The present dissertation aims at dissecting, analysing, and explicating the significant reforms put forth by the NSW Government, which are slated to come into force by 4 March 2024. These reforms pivot on the concept of “Estimated Development Cost” (EDC), marking a major shift from the erstwhile methods of computing development costs in New South Wales (NSW). Upon comprehensive analysis, it is evident that these reforms are primed to redefine the present planning system, making it more robust, simpler, and adding much needed transparency.
The NSW Government’s decision to introduce an EDC-based cost estimation approach intuits a departure from the //existing// methods, namely ‘cost of development’ and ‘capital investment value’. This reform, in essence, stems from recommendations put forth by the Independent Commission Against Corruption’s Operation Dasha report. The commission decisively aimed at reinforcing transparency into the planning system, thus mitigating the risk of corruption. The adoption of EDC is anticipated to aid these objectives, representing a strategic move by the NSW Government.
Significantly, one of the major attributes where the EDC will be put to use is in the computation of fees for varied development categories. These categories encompass local, regional, and state-significant developments, shedding light on the government’s broader vision. The EDC’s application bearings, coupled with the sweeping changes to the ‘cost of development’ and ‘capital investment value’, reflects the overarching intention of safeguarding transparency and simplification in the planning system.
As a necessary turn of events, the NSW Government also seeks to amend the Environmental Planning and Assessment Regulation 2021. By instating a new definition for EDC within the amended regulation, the NSW Government lends credence to the element of transparency. The government acknowledges that a similar modification will be instituted within pertinent state environmental planning policies, again focusing on streamlining the cost estimation process while desisting corruption.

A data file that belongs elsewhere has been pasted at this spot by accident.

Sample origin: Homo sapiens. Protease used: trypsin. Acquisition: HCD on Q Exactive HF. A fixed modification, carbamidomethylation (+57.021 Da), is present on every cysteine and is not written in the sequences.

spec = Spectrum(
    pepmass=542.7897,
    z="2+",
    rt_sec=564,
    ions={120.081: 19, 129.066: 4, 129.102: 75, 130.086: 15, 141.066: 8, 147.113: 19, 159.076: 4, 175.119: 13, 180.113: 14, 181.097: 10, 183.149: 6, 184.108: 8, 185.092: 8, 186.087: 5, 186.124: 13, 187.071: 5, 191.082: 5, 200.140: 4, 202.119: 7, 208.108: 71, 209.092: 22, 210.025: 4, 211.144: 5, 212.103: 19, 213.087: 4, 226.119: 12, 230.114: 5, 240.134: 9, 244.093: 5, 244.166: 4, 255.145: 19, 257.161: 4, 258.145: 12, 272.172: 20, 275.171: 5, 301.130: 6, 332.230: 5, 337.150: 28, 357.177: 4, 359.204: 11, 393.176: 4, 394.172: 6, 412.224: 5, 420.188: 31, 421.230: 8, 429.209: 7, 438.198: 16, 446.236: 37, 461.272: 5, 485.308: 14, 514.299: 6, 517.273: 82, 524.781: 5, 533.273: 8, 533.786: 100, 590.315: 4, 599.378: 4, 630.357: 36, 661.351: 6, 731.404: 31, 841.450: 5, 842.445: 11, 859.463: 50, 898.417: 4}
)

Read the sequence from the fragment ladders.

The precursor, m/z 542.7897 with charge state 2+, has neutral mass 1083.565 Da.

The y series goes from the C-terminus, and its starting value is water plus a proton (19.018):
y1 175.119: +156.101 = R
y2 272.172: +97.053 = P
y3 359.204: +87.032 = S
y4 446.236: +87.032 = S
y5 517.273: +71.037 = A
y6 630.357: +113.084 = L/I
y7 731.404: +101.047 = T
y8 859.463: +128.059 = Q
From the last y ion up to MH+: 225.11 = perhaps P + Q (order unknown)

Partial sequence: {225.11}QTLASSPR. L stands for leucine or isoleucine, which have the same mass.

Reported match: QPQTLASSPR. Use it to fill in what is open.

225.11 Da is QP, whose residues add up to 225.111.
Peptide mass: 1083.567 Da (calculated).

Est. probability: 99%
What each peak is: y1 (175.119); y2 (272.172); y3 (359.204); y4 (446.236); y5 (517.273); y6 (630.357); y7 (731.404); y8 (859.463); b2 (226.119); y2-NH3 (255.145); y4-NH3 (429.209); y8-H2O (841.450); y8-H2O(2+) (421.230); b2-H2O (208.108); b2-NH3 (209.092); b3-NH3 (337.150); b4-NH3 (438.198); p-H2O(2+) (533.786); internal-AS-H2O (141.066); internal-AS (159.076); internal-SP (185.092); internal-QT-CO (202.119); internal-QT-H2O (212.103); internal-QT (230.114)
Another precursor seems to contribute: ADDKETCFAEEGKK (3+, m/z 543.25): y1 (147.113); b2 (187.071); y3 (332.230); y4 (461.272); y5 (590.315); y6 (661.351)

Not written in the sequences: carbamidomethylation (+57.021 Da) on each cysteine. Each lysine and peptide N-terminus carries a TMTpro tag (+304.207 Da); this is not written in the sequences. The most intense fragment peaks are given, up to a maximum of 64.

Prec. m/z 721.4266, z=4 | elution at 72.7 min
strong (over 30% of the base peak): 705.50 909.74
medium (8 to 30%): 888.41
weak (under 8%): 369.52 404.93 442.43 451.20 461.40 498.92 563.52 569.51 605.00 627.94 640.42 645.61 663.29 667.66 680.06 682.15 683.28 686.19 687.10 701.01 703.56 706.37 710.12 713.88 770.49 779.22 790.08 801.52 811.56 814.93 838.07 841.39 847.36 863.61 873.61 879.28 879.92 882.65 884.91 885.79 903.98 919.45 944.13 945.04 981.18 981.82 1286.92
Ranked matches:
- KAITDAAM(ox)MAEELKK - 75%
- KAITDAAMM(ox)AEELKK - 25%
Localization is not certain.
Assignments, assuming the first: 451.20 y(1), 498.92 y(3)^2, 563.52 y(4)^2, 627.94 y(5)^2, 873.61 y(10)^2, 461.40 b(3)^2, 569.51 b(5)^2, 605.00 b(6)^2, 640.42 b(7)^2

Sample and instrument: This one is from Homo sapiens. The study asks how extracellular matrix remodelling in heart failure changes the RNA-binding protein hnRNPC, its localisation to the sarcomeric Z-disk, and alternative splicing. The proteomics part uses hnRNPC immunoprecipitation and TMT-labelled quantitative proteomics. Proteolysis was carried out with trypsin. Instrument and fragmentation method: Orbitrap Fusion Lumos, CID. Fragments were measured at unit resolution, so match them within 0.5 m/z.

Furthering the reform initiative, the NSW Government’s collaboration with professional bodies pertaining to quantity surveying represents a key component. By focusing on upgrading the governance policies related to cost estimation, the NSW Government expects an upsurge in the quality and consistency of cost estimates. This decision is well-rooted in forethought, creating a robust mechanism that, while enhancing the overall process, drastically reduces discrepancies and establishes a unified system for all players involved.
With the enforcement date fast approaching, it becomes imperative to laud the NSW Government’s proactive measures aimed at ensuring better governance. By adopting the novel EDC approach, the government seeks to establish a prudent, transparent, and systematised process of planning and execution at local, regional, and state levels.
The intended alterations place a considerable focus on the public’s knowledge of the planning and development system. In effect, the proposed reforms furnish the citizenry with the necessary insight into cost estimations, thereby driving community engagement, and upholding transparency.
Drawing the analysis to a close, the forthcoming changes, facilitated by the introduction of the EDC concept, undeniably signify a new era for planning systems in NSW. The government’s significant strides towards improvements in governance, cost estimation and reducing risks attest to its commitment towards consolidating transparency and corruption reduction within the planning system. It is worth observing how these impending reforms pan out, but it is clear that the NSW Government is setting a new precedent.
To conclude, given the breadth of these planned changes, including their impact on different development types and levels, these reforms arguably posit NSW as a potential benchmark for development planning and execution techniques worldwide. The push for a new era, starting from 4 March 2024, will essentially echo the NSW Government’s diligence towards ensuring transparency within the system, thereby showing a formidable strategy to combat corruption and bring about structural improvements. These changes will thus not only transform the workings of the NSW planning system but also pave the way for other governments to recognise, learn, and emulate.